Prior to the death of Glicera’s father and the revelation of his poverty in Eliza Haywood’s “The City Jilt,” Melladore respects the physical boundaries of his betrothed Glicera and upholds her virgin honor before marriage. However, Melladore’s virtuous restraint melts away at the precise moment Glicera shares the news of her father’s destitute estate. The setting of this conversation incorporates imagery to foreshadow the impending danger to Glicera’s virtue; “They were sitting in an Arbour at the end of the Garden, so shadow’d o’er with Trees, that scarce could the Sun’s Beams at the height of Noon penetrate the Gloom, much less those of the pale Moon, who then shone but with faint and sickly Fires…” (Haywood 67). To begin, the conversation takes place in “the garden.” The definitive article “the,” as opposed to “a” as an indefinite article, indicates a specific location that is either already established in the narrative or presumed within the context. At this moment in the plot, Glicera is in mourning over her father’s death, and eighteenth-century decorum necessitates that she to “keep to [her] house” for some time after his death (Wilputte 70). It stands to reason that the narrator indicates “the garden” at Glicera’s property, or rather, Glicera’s garden. Further, the term garden is often “[a]pplied to a region of remarkable fertility” (“Garden”). The narrator employs the common trope of the garden as female fertility or sexuality—in this instance, Glicera’s sexuality. By revealing her father’s destitute estate to Melladore in “the garden,” Glicera’s virginity becomes the figurative setting in which she reveals her poverty to Melladore.
In this figurative setting, the garden (e.g. Glicera’s virginity) is not a bright, openly visible space. Instead, the lovers converse in the “Arbour [which is] shadow’d o’er with Trees.” Visibility is reduced as even sunlight cannot break through “the Gloom,” which is a term that indicates a “dark and threatening” atmosphere (“Gloom”). The language here suggests that in the context of Glicera’s virginity something threatening is looming, and Glicera is unable to see it coming. Indeed, the narrator explicates that the “[Moon’s] faint and sickly fires” were so dim that Glicera “perceived not… [Melladore’s] alter’d Countenance…” when she related her impoverished state to him (Haywood 69). In this moment, the narrator delineates how, without Glicera’s awareness, a new desire is kindled in Melladore, one to surreptitiously plunder her garden.
Amidst the gloom in Glicera’s garden, Melladore’s lascivious plot is accompanied by the only thing able to penetrate the thick arbor— the “[Moon’s] faint and sickly fires” (69, emphasis added). Fire as a trope for wanton sexual conquest continues in the narration of their eventual sexual encounter. The narrator describes Glicera as being “melted by his Pressures” (70, emphasis added). It appears that Melladore turns up the heat, as it were, with “Vows, Sighs, Tears, and Implorations” until she finally succumbs to his endeavors and “[falls] Victim [to his] lawless Flame” (69-70, emphasis added). But how does this fire trope characterize Melladore’s seduction? Recall that the narrator illustrates the first instance of fire in the seduction narrative as “faint and sickly.” According to the OED, faint can indicate something “feigned, pretended, [and] simulated” or “wanting in courage, spiritless [and] cowardly” (“Faint” Def. 1. and 3.). Moreover, the word sickly signifies something that is “not robust or strong” (“Sickly”). The narrator seems to undermine Melladore’s character by depicting his seduction as fake, spineless, and weak. In this light, then, Melladore garners no glory by bedding the maiden, and the narrator, instead, attributes Glicera’s sexual downfall upon her own naivety (Haywood 69, 70, 71). Such a subtle undermining of Melladore’s seduction style serves the thematic dynamics of the story; that is, even as Melladore causes Glicera’s sexual downfall, he begins his narrative trajectory just as pathetic as he eventually becomes in the end.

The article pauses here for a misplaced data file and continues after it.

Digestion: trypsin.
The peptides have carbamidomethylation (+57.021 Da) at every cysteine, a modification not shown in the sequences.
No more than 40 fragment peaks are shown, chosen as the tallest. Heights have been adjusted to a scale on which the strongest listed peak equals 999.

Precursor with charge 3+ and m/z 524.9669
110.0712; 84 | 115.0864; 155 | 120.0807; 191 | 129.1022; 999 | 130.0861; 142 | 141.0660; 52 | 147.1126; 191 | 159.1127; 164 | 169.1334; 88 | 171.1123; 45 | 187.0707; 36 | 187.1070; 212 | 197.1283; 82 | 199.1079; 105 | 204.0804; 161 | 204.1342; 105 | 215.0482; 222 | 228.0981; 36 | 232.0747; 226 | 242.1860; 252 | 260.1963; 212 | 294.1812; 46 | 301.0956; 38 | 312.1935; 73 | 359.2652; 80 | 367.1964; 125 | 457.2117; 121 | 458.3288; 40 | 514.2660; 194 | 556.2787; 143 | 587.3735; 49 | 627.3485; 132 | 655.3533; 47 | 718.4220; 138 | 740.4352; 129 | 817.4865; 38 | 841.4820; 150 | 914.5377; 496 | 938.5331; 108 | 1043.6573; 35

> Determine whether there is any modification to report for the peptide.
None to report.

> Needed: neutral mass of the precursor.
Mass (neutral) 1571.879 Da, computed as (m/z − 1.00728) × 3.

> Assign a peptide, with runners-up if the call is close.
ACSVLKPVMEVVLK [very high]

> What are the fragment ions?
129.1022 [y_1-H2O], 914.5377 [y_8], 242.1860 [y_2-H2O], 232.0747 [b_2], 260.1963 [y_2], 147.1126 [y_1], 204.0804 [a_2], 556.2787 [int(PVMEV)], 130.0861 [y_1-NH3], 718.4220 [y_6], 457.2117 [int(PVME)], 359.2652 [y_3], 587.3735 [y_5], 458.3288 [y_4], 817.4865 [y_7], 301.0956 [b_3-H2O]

“Faint, a.” Def. 1. and 3. Oxford English Dictionary. 2nd ed. 1989. Oxford UP. 28 Feb. 2010.
“Garden, n.” Def. 1.c. Oxford English Dictionary. 2nd ed. 1989. Oxford UP. 28 Feb. 2010
“Gloom, v.” Def. 2.a. Oxford English Dictionary. 2nd ed. 1989. Oxford UP. 28 Feb. 2010
Haywood, Eliza. “The City Jilt.” Early English Women Writers 1660-1800: Three Novellas. No. 5. Ed. Earla A.
Wilputte. East Lansing, MI: Michigan State UP, 1995. 65-103.
“Sickly, a.” Def. 1.a. Oxford English Dictionary. 2nd ed. 1989. Oxford UP. 28 Feb. 2010
Wilputte, Earla A. Notes. Early English Women Writers 1660-1800: Three Novellas. No. 5. Ed. Wilputte. East Lansing, MI: Michigan State UP, 1995. 65-103.